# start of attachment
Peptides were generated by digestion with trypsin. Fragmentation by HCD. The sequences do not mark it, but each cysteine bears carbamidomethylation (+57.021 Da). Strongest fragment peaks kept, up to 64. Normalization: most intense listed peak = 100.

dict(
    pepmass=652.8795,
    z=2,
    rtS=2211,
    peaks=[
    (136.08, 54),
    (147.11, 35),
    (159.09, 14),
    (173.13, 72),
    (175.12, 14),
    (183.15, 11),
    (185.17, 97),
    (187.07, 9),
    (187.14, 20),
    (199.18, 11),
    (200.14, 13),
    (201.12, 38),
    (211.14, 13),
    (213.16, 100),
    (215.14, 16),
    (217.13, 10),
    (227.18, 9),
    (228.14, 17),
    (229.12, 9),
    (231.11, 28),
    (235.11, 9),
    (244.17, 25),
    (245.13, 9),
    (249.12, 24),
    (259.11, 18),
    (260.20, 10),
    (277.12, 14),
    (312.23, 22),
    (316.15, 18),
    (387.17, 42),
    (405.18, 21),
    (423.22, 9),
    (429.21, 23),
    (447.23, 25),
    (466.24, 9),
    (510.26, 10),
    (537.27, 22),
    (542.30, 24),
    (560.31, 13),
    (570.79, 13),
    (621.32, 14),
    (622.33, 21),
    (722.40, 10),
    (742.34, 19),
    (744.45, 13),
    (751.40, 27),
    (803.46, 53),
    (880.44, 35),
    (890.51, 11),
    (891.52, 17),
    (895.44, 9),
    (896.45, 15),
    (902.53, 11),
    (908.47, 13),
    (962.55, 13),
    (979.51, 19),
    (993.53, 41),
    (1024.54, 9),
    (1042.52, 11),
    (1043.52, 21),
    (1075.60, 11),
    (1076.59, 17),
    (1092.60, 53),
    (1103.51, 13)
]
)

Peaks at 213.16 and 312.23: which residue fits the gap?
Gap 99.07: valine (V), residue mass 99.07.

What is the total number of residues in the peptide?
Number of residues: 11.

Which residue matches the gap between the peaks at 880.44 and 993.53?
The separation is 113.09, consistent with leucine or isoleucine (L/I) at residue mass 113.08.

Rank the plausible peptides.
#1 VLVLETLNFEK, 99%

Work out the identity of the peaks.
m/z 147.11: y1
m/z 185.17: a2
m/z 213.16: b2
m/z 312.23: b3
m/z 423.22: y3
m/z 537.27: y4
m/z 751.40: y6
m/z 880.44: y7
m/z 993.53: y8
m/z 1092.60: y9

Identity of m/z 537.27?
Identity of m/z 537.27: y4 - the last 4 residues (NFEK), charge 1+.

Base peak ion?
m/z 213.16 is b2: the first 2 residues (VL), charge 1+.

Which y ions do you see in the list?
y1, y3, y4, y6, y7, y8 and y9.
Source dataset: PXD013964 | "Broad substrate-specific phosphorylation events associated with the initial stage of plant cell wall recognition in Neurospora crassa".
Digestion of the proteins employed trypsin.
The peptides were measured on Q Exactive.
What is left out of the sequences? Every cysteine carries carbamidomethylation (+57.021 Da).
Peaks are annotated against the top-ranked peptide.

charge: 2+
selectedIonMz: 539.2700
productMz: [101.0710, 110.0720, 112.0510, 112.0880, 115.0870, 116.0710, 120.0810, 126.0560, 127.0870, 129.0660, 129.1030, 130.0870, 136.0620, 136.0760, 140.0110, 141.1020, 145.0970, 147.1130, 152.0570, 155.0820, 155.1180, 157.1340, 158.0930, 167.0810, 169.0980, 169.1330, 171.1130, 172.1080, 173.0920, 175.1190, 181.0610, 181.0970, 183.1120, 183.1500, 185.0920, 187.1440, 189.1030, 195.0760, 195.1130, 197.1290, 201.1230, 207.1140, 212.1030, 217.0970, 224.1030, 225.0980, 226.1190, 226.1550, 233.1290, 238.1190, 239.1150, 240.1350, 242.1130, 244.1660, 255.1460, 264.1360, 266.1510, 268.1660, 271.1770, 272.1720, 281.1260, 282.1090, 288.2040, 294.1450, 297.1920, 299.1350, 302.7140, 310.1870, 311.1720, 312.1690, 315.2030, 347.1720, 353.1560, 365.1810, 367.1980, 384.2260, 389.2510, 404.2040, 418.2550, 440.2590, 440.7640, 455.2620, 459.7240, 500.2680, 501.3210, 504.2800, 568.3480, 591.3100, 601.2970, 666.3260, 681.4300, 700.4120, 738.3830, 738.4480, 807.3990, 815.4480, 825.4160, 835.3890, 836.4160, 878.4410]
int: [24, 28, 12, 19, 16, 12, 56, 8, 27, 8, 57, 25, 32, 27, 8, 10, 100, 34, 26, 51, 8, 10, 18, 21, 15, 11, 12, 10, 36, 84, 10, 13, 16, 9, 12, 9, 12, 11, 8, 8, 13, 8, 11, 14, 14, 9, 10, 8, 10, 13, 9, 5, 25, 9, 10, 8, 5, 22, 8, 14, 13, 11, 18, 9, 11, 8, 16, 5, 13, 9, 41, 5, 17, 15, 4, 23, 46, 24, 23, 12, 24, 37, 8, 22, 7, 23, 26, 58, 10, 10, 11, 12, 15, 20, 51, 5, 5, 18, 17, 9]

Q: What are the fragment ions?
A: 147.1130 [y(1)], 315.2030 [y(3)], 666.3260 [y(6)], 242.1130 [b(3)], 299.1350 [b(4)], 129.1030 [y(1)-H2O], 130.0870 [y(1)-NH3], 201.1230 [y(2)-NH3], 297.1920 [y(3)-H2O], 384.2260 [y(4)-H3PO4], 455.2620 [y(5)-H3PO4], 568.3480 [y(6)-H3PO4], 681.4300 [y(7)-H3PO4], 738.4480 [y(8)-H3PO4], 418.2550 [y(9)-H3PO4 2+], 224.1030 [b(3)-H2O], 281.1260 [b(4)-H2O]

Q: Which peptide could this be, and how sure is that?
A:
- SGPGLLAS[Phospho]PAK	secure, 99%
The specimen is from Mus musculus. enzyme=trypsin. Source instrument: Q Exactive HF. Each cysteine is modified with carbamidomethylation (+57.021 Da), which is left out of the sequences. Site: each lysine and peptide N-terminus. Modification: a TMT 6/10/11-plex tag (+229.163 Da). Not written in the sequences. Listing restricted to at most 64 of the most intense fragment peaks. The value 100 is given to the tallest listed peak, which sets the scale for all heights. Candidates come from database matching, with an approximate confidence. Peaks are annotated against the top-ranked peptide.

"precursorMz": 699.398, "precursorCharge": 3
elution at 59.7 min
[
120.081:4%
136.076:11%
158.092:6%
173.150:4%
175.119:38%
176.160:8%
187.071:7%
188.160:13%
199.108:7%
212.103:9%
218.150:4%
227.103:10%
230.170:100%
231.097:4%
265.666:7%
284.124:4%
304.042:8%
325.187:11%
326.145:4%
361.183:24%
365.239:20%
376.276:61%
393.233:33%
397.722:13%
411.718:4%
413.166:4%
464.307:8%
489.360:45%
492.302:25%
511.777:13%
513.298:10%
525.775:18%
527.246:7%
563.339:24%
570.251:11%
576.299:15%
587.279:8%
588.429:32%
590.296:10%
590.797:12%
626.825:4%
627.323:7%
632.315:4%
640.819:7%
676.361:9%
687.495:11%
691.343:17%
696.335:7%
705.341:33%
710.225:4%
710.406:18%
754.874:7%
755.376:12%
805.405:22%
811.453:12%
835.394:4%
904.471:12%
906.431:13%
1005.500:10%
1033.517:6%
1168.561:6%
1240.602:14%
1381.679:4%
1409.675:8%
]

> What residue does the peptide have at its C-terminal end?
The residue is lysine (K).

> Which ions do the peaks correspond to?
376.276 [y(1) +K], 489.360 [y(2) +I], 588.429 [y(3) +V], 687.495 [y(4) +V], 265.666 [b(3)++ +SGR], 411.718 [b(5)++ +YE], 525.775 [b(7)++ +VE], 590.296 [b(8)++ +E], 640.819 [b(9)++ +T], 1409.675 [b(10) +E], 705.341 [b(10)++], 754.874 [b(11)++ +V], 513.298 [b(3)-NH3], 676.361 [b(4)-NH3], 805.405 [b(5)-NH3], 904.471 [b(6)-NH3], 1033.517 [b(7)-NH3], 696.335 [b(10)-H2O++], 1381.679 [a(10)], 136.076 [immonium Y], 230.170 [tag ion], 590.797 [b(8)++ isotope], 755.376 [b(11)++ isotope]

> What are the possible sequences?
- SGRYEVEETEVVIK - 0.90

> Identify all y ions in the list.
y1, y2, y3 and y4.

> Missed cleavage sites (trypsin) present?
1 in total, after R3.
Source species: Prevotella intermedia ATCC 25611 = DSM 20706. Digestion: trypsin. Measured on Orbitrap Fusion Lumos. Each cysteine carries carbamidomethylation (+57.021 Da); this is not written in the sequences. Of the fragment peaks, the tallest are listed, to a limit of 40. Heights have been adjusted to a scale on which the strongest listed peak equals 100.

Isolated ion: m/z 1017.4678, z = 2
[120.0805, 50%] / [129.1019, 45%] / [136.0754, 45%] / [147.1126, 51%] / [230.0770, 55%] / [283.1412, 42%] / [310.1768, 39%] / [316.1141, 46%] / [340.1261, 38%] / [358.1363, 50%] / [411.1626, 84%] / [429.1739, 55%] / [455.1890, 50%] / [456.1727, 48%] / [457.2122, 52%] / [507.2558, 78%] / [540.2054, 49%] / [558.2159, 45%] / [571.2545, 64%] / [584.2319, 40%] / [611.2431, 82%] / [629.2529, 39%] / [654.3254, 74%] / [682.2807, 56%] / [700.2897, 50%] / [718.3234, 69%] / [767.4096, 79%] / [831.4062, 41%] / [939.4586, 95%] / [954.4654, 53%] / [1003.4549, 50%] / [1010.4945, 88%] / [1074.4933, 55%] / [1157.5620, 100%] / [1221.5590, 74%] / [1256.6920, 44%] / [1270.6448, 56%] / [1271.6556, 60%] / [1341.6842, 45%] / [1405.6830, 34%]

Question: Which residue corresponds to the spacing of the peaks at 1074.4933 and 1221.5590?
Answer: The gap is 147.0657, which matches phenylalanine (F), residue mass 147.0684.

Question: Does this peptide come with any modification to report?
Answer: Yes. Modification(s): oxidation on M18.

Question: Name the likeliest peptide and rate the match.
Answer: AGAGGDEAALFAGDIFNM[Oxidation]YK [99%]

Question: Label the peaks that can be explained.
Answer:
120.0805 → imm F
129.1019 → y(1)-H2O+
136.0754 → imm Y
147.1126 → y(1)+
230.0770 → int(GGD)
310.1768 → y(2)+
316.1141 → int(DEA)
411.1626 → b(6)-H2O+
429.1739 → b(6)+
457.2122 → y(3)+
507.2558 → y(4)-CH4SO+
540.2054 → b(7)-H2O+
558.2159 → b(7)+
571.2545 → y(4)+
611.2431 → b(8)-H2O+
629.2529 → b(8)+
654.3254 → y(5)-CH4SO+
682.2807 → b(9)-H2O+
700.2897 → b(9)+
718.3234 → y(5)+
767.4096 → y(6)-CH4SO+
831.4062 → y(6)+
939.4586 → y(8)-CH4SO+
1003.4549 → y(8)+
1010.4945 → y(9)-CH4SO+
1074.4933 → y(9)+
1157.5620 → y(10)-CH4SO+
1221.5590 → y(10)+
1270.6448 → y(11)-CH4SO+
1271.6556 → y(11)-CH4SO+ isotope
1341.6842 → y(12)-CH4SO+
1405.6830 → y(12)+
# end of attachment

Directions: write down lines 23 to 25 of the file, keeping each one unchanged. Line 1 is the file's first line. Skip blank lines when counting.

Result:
    (227.18, 9),
    (228.14, 17),
    (229.12, 9),